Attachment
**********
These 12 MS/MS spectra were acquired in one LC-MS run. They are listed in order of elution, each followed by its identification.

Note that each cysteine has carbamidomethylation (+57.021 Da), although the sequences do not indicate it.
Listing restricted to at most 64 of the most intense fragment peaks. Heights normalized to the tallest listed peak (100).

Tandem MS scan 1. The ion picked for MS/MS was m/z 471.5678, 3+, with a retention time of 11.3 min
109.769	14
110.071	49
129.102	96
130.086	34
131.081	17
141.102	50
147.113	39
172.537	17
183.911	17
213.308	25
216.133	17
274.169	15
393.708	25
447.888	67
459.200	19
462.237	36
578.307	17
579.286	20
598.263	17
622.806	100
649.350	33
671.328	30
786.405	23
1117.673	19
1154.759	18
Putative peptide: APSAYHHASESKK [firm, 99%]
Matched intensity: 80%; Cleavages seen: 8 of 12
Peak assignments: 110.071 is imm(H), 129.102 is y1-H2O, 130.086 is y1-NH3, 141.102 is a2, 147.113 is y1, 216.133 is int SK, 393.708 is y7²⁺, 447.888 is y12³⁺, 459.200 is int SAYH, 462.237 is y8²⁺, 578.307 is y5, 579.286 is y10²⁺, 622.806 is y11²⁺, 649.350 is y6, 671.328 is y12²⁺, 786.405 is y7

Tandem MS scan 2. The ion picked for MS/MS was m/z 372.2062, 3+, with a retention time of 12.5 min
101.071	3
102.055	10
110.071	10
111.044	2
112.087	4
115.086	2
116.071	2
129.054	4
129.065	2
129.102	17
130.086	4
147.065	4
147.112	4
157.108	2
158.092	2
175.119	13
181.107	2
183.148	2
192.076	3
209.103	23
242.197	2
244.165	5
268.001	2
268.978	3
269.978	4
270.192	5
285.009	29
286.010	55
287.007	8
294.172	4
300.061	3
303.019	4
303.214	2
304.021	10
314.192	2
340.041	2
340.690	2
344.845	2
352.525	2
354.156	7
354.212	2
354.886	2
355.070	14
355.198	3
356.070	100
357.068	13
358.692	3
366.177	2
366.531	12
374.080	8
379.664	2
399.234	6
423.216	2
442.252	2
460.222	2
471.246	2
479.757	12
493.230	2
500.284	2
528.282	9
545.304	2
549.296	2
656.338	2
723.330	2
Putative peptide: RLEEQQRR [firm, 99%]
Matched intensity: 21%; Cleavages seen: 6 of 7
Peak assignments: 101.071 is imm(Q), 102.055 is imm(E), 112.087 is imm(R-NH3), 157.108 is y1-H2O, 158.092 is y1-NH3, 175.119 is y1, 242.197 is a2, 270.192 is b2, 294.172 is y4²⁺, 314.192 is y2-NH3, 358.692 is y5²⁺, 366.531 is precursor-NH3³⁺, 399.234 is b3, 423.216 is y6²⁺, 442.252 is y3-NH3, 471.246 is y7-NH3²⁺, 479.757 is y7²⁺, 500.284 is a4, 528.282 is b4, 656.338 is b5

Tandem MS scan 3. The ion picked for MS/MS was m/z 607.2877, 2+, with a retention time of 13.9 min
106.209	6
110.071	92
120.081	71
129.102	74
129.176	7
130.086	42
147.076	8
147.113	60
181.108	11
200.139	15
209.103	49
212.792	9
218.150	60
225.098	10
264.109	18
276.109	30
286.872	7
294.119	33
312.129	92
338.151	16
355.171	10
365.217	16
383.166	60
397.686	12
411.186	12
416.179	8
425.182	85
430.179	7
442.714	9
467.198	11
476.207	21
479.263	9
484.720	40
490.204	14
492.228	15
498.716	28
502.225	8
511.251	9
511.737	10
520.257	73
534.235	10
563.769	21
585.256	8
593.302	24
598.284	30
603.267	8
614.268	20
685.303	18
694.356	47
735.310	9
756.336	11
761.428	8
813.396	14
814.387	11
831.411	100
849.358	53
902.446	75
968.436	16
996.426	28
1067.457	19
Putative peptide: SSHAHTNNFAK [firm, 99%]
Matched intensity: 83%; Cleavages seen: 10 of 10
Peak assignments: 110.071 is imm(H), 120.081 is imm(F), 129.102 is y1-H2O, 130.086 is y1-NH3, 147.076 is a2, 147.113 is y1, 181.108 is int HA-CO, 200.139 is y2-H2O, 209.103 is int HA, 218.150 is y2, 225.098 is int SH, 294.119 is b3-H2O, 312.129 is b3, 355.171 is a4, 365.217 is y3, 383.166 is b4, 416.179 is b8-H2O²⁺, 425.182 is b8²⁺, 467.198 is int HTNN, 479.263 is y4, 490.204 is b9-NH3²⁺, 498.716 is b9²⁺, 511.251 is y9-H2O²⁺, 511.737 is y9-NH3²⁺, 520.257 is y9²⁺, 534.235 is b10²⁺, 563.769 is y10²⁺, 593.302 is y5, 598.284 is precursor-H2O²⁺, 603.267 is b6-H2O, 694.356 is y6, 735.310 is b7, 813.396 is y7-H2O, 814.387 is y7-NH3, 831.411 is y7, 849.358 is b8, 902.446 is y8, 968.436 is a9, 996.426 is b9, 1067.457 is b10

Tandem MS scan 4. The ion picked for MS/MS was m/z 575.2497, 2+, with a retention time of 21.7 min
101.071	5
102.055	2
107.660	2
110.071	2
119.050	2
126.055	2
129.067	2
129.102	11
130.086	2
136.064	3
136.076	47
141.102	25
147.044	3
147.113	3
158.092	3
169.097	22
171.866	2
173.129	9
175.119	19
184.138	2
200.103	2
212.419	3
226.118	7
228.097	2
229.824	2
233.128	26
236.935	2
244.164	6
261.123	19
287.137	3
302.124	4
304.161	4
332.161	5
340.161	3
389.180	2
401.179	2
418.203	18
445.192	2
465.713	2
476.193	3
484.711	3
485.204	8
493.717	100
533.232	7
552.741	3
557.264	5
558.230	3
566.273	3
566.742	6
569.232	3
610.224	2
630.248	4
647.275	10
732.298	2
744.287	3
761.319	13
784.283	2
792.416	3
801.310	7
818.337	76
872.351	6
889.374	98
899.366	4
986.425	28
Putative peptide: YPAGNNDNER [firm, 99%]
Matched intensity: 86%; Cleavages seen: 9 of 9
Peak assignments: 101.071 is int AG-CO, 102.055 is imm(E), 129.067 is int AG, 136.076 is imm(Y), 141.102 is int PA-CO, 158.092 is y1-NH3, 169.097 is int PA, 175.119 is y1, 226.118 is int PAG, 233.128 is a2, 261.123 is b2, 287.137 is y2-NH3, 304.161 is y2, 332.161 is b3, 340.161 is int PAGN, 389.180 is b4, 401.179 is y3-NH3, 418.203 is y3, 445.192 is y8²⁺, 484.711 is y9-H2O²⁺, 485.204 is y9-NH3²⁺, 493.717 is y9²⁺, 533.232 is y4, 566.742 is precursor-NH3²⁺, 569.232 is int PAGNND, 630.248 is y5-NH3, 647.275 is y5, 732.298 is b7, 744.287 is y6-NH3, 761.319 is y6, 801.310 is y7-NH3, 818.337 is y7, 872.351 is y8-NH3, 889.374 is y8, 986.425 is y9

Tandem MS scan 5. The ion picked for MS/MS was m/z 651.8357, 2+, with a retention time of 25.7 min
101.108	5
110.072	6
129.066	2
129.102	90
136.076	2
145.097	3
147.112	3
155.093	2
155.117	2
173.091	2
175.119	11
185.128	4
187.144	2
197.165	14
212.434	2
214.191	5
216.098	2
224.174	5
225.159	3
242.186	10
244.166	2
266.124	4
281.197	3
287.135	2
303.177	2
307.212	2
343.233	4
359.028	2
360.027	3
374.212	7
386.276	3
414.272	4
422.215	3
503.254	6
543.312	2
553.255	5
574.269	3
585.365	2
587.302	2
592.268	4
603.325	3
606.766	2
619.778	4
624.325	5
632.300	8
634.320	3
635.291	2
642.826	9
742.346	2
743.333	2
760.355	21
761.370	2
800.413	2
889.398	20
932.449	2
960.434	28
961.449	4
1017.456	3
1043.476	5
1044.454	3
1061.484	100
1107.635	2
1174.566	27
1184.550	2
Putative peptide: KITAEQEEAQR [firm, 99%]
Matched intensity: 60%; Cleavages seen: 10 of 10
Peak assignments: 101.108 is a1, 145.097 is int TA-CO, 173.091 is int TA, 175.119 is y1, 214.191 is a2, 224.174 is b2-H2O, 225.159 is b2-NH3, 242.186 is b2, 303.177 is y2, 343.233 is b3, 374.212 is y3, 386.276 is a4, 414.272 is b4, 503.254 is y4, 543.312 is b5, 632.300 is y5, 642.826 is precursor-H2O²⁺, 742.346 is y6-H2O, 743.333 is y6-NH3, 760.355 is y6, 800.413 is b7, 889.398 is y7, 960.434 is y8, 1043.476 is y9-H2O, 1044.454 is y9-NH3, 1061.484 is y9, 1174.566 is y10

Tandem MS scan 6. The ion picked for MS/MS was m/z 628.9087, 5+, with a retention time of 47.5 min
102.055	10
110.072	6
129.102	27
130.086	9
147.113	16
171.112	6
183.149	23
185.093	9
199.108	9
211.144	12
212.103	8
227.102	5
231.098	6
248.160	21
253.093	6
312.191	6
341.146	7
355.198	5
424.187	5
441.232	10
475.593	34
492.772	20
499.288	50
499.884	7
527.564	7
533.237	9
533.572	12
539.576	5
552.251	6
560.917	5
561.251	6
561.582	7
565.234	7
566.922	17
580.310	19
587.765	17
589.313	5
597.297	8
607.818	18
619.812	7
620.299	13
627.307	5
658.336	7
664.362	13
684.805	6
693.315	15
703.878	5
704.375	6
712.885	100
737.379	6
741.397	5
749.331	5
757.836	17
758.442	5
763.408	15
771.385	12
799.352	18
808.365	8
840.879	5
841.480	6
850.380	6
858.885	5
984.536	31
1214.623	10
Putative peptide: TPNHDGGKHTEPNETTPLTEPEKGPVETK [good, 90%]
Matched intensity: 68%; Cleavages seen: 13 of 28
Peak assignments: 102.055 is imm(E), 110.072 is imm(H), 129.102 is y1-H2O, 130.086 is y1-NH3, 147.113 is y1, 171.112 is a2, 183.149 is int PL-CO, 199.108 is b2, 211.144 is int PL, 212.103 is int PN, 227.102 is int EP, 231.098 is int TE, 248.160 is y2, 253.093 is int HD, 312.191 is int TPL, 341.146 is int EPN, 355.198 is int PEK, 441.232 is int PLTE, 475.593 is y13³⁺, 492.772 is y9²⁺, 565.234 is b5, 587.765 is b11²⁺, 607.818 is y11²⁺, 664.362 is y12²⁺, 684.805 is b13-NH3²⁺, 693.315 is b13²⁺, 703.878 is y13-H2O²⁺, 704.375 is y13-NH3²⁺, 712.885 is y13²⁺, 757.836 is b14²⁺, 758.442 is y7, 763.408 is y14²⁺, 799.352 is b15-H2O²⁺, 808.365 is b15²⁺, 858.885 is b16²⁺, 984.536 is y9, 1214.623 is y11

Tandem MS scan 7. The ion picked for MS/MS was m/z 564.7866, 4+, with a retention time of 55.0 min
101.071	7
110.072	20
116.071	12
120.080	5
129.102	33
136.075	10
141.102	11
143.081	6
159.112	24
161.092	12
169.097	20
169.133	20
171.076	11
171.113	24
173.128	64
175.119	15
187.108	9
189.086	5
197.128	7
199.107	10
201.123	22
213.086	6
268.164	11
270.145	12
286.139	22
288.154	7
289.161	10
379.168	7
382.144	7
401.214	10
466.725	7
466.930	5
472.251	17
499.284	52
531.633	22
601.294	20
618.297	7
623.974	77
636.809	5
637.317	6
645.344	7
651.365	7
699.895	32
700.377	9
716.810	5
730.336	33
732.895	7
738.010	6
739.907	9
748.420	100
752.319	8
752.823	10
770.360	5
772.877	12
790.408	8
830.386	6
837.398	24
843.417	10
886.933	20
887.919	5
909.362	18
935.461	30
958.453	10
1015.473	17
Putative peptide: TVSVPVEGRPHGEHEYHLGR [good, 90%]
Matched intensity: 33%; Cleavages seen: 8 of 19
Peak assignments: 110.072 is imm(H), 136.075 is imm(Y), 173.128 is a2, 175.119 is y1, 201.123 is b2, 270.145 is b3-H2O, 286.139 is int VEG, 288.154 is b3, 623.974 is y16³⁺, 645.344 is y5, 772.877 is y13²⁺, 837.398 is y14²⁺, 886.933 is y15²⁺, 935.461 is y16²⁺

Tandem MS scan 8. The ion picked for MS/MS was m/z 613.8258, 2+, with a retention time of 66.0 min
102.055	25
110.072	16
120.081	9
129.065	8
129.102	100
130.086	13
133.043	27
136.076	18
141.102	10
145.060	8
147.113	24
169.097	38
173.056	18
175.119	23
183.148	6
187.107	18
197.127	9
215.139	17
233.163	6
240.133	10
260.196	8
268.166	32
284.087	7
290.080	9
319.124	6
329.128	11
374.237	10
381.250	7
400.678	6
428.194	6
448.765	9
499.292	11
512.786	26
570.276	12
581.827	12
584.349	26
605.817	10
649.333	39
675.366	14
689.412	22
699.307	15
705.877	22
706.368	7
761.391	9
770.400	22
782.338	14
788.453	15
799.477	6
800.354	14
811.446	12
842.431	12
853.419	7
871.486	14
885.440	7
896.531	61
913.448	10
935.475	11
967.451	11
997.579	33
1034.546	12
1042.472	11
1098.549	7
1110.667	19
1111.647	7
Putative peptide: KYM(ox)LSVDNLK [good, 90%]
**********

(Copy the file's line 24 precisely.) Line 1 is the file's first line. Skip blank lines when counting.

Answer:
622.806	100